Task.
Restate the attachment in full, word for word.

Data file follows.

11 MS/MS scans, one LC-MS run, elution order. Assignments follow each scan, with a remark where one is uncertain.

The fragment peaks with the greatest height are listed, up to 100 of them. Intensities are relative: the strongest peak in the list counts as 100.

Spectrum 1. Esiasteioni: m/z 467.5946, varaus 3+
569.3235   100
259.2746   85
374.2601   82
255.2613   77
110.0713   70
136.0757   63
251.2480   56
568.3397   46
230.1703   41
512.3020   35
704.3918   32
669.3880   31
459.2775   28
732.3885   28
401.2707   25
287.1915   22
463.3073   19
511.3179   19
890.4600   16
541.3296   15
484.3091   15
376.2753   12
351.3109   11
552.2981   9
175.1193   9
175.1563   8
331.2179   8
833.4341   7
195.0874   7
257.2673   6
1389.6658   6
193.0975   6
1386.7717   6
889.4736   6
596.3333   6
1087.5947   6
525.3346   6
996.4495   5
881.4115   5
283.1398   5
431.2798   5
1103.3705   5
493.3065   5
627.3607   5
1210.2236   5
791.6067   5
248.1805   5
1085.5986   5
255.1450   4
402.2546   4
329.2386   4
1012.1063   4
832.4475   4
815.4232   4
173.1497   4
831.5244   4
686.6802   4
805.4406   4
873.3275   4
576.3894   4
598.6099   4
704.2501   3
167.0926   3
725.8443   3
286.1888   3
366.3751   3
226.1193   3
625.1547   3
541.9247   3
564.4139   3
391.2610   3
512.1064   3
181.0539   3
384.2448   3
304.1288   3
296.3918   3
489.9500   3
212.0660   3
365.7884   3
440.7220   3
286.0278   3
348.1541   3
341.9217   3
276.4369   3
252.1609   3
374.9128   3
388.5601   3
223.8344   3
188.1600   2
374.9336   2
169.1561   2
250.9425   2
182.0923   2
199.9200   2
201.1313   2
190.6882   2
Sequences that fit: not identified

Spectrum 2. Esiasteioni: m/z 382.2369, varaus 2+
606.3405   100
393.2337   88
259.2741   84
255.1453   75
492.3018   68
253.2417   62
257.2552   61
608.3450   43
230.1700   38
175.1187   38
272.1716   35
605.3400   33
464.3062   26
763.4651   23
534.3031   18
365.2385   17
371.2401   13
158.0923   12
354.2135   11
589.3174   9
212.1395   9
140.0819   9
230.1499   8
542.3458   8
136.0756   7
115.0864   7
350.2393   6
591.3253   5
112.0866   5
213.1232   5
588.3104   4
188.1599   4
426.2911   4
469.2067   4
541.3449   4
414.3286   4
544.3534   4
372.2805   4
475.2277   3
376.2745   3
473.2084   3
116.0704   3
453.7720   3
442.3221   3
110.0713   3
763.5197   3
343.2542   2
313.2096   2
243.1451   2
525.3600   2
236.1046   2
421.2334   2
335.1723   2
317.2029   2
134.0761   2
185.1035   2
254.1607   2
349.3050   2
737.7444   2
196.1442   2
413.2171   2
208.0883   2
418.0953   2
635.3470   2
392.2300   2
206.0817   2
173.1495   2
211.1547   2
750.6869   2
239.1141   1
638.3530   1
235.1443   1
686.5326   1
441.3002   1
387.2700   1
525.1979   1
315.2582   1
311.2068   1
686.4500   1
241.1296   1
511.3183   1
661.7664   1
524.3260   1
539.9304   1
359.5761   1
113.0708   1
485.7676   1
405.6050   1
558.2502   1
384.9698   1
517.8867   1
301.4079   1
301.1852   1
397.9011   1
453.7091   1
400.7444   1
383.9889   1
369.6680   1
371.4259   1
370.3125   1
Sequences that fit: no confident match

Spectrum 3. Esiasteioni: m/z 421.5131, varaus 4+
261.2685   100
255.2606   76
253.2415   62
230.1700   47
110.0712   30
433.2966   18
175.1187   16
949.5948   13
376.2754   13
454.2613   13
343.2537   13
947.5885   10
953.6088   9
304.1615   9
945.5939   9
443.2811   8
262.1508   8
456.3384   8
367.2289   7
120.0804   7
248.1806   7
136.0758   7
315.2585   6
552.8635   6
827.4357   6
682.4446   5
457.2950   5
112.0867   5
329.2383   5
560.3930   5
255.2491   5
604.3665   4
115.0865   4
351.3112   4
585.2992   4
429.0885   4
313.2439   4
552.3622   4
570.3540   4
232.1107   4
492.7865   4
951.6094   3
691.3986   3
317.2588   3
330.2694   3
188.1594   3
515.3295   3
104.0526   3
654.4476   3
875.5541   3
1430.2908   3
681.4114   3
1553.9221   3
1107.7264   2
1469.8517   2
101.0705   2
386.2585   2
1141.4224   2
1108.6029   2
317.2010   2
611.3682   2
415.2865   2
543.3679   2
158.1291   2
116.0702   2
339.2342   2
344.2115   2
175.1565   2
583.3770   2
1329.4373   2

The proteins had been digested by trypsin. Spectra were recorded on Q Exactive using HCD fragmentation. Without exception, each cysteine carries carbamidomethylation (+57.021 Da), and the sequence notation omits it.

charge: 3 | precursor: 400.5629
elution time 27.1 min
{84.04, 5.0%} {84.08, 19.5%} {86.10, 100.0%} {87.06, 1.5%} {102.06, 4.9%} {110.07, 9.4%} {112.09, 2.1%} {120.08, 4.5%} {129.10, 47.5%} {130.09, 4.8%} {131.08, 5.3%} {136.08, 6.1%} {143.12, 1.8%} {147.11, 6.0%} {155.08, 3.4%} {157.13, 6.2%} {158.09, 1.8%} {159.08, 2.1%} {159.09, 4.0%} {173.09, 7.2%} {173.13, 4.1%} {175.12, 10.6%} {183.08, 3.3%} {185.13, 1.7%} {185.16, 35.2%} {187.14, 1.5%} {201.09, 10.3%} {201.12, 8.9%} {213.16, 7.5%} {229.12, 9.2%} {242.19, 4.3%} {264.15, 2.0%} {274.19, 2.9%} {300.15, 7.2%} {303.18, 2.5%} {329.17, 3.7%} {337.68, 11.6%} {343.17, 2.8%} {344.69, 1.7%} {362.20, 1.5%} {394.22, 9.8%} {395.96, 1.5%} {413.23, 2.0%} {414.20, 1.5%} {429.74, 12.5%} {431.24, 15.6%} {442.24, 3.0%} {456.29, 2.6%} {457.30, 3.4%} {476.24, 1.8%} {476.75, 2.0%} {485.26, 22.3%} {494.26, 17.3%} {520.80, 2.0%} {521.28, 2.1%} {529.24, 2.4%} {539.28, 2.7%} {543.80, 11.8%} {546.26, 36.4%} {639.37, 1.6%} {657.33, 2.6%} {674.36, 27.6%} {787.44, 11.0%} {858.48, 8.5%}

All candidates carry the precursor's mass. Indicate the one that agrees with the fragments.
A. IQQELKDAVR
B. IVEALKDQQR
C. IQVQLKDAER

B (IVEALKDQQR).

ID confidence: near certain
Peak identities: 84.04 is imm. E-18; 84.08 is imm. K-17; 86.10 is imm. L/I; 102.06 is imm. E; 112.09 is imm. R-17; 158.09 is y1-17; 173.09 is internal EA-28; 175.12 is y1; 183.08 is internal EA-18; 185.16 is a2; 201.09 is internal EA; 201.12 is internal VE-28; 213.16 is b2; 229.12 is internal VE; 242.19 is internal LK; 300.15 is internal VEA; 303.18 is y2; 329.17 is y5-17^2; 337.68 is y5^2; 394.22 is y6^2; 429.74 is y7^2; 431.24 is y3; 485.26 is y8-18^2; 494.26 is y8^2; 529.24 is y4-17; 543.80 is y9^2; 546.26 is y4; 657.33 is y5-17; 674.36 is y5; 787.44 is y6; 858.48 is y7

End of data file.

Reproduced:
11 MS/MS scans, one LC-MS run, elution order. Assignments follow each scan, with a remark where one is uncertain.

The fragment peaks with the greatest height are listed, up to 100 of them. Intensities are relative: the strongest peak in the list counts as 100.

Spectrum 1. Esiasteioni: m/z 467.5946, varaus 3+
569.3235   100
259.2746   85
374.2601   82
255.2613   77
110.0713   70
136.0757   63
251.2480   56
568.3397   46
230.1703   41
512.3020   35
704.3918   32
669.3880   31
459.2775   28
732.3885   28
401.2707   25
287.1915   22
463.3073   19
511.3179   19
890.4600   16
541.3296   15
484.3091   15
376.2753   12
351.3109   11
552.2981   9
175.1193   9
175.1563   8
331.2179   8
833.4341   7
195.0874   7
257.2673   6
1389.6658   6
193.0975   6
1386.7717   6
889.4736   6
596.3333   6
1087.5947   6
525.3346   6
996.4495   5
881.4115   5
283.1398   5
431.2798   5
1103.3705   5
493.3065   5
627.3607   5
1210.2236   5
791.6067   5
248.1805   5
1085.5986   5
255.1450   4
402.2546   4
329.2386   4
1012.1063   4
832.4475   4
815.4232   4
173.1497   4
831.5244   4
686.6802   4
805.4406   4
873.3275   4
576.3894   4
598.6099   4
704.2501   3
167.0926   3
725.8443   3
286.1888   3
366.3751   3
226.1193   3
625.1547   3
541.9247   3
564.4139   3
391.2610   3
512.1064   3
181.0539   3
384.2448   3
304.1288   3
296.3918   3
489.9500   3
212.0660   3
365.7884   3
440.7220   3
286.0278   3
348.1541   3
341.9217   3
276.4369   3
252.1609   3
374.9128   3
388.5601   3
223.8344   3
188.1600   2
374.9336   2
169.1561   2
250.9425   2
182.0923   2
199.9200   2
201.1313   2
190.6882   2
Sequences that fit: not identified

Spectrum 2. Esiasteioni: m/z 382.2369, varaus 2+
606.3405   100
393.2337   88
259.2741   84
255.1453   75
492.3018   68
253.2417   62
257.2552   61
608.3450   43
230.1700   38
175.1187   38
272.1716   35
605.3400   33
464.3062   26
763.4651   23
534.3031   18
365.2385   17
371.2401   13
158.0923   12
354.2135   11
589.3174   9
212.1395   9
140.0819   9
230.1499   8
542.3458   8
136.0756   7
115.0864   7
350.2393   6
591.3253   5
112.0866   5
213.1232   5
588.3104   4
188.1599   4
426.2911   4
469.2067   4
541.3449   4
414.3286   4
544.3534   4
372.2805   4
475.2277   3
376.2745   3
473.2084   3
116.0704   3
453.7720   3
442.3221   3
110.0713   3
763.5197   3
343.2542   2
313.2096   2
243.1451   2
525.3600   2
236.1046   2
421.2334   2
335.1723   2
317.2029   2
134.0761   2
185.1035   2
254.1607   2
349.3050   2
737.7444   2
196.1442   2
413.2171   2
208.0883   2
418.0953   2
635.3470   2
392.2300   2
206.0817   2
173.1495   2
211.1547   2
750.6869   2
239.1141   1
638.3530   1
235.1443   1
686.5326   1
441.3002   1
387.2700   1
525.1979   1
315.2582   1
311.2068   1
686.4500   1
241.1296   1
511.3183   1
661.7664   1
524.3260   1
539.9304   1
359.5761   1
113.0708   1
485.7676   1
405.6050   1
558.2502   1
384.9698   1
517.8867   1
301.4079   1
301.1852   1
397.9011   1
453.7091   1
400.7444   1
383.9889   1
369.6680   1
371.4259   1
370.3125   1
Sequences that fit: no confident match

Spectrum 3. Esiasteioni: m/z 421.5131, varaus 4+
261.2685   100
255.2606   76
253.2415   62
230.1700   47
110.0712   30
433.2966   18
175.1187   16
949.5948   13
376.2754   13
454.2613   13
343.2537   13
947.5885   10
953.6088   9
304.1615   9
945.5939   9
443.2811   8
262.1508   8
456.3384   8
367.2289   7
120.0804   7
248.1806   7
136.0758   7
315.2585   6
552.8635   6
827.4357   6
682.4446   5
457.2950   5
112.0867   5
329.2383   5
560.3930   5
255.2491   5
604.3665   4
115.0865   4
351.3112   4
585.2992   4
429.0885   4
313.2439   4
552.3622   4
570.3540   4
232.1107   4
492.7865   4
951.6094   3
691.3986   3
317.2588   3
330.2694   3
188.1594   3
515.3295   3
104.0526   3
654.4476   3
875.5541   3
1430.2908   3
681.4114   3
1553.9221   3
1107.7264   2
1469.8517   2
101.0705   2
386.2585   2
1141.4224   2
1108.6029   2
317.2010   2
611.3682   2
415.2865   2
543.3679   2
158.1291   2
116.0702   2
339.2342   2
344.2115   2
175.1565   2
583.3770   2
1329.4373   2

The proteins had been digested by trypsin. Spectra were recorded on Q Exactive using HCD fragmentation. Without exception, each cysteine carries carbamidomethylation (+57.021 Da), and the sequence notation omits it.

charge: 3 | precursor: 400.5629
elution time 27.1 min
{84.04, 5.0%} {84.08, 19.5%} {86.10, 100.0%} {87.06, 1.5%} {102.06, 4.9%} {110.07, 9.4%} {112.09, 2.1%} {120.08, 4.5%} {129.10, 47.5%} {130.09, 4.8%} {131.08, 5.3%} {136.08, 6.1%} {143.12, 1.8%} {147.11, 6.0%} {155.08, 3.4%} {157.13, 6.2%} {158.09, 1.8%} {159.08, 2.1%} {159.09, 4.0%} {173.09, 7.2%} {173.13, 4.1%} {175.12, 10.6%} {183.08, 3.3%} {185.13, 1.7%} {185.16, 35.2%} {187.14, 1.5%} {201.09, 10.3%} {201.12, 8.9%} {213.16, 7.5%} {229.12, 9.2%} {242.19, 4.3%} {264.15, 2.0%} {274.19, 2.9%} {300.15, 7.2%} {303.18, 2.5%} {329.17, 3.7%} {337.68, 11.6%} {343.17, 2.8%} {344.69, 1.7%} {362.20, 1.5%} {394.22, 9.8%} {395.96, 1.5%} {413.23, 2.0%} {414.20, 1.5%} {429.74, 12.5%} {431.24, 15.6%} {442.24, 3.0%} {456.29, 2.6%} {457.30, 3.4%} {476.24, 1.8%} {476.75, 2.0%} {485.26, 22.3%} {494.26, 17.3%} {520.80, 2.0%} {521.28, 2.1%} {529.24, 2.4%} {539.28, 2.7%} {543.80, 11.8%} {546.26, 36.4%} {639.37, 1.6%} {657.33, 2.6%} {674.36, 27.6%} {787.44, 11.0%} {858.48, 8.5%}

All candidates carry the precursor's mass. Indicate the one that agrees with the fragments.
A. IQQELKDAVR
B. IVEALKDQQR
C. IQVQLKDAER

B (IVEALKDQQR).

ID confidence: near certain
Peak identities: 84.04 is imm. E-18; 84.08 is imm. K-17; 86.10 is imm. L/I; 102.06 is imm. E; 112.09 is imm. R-17; 158.09 is y1-17; 173.09 is internal EA-28; 175.12 is y1; 183.08 is internal EA-18; 185.16 is a2; 201.09 is internal EA; 201.12 is internal VE-28; 213.16 is b2; 229.12 is internal VE; 242.19 is internal LK; 300.15 is internal VEA; 303.18 is y2; 329.17 is y5-17^2; 337.68 is y5^2; 394.22 is y6^2; 429.74 is y7^2; 431.24 is y3; 485.26 is y8-18^2; 494.26 is y8^2; 529.24 is y4-17; 543.80 is y9^2; 546.26 is y4; 657.33 is y5-17; 674.36 is y5; 787.44 is y6; 858.48 is y7